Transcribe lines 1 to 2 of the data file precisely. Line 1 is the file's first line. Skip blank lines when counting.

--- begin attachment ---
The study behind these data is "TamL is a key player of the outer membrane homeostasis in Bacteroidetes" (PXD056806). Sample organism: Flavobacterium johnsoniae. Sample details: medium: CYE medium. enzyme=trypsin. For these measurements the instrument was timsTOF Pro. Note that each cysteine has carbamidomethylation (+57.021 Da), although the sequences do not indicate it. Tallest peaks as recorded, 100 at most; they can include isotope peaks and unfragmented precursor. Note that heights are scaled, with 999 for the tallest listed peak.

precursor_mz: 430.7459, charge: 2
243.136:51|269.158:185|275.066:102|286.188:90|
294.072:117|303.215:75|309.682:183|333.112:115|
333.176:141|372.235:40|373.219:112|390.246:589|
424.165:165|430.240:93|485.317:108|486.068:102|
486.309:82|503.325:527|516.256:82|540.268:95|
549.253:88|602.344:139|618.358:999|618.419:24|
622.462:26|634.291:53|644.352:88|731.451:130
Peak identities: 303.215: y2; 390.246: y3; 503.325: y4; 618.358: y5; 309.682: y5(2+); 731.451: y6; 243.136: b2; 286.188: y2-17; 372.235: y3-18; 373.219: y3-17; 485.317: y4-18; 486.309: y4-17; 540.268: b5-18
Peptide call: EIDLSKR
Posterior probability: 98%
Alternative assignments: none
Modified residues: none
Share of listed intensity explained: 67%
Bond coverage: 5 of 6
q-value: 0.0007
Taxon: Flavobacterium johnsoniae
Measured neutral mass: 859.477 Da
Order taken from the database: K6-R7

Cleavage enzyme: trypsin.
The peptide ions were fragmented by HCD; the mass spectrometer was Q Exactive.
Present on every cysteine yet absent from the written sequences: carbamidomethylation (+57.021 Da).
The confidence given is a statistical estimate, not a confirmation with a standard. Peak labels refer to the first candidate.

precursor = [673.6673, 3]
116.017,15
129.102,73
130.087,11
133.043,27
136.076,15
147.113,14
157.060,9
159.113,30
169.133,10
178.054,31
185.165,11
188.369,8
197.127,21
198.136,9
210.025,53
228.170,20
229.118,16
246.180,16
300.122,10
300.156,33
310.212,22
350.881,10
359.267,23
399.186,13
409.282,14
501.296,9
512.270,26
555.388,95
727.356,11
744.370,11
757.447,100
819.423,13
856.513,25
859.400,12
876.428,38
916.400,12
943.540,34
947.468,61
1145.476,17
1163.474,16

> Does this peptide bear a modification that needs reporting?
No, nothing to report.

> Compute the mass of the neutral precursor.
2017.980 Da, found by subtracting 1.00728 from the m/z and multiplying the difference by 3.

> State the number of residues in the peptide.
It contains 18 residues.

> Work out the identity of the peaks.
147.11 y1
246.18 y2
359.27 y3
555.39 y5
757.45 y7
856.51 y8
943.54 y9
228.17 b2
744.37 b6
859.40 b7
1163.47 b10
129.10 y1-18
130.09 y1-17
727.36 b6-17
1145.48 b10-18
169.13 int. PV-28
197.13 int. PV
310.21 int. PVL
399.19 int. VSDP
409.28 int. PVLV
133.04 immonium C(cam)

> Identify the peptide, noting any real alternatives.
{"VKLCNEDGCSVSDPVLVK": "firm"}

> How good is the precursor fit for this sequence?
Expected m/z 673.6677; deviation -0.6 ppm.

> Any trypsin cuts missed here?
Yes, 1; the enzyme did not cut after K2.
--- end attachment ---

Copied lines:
The study behind these data is "TamL is a key player of the outer membrane homeostasis in Bacteroidetes" (PXD056806). Sample organism: Flavobacterium johnsoniae. Sample details: medium: CYE medium. enzyme=trypsin. For these measurements the instrument was timsTOF Pro. Note that each cysteine has carbamidomethylation (+57.021 Da), although the sequences do not indicate it. Tallest peaks as recorded, 100 at most; they can include isotope peaks and unfragmented precursor. Note that heights are scaled, with 999 for the tallest listed peak.

precursor_mz: 430.7459, charge: 2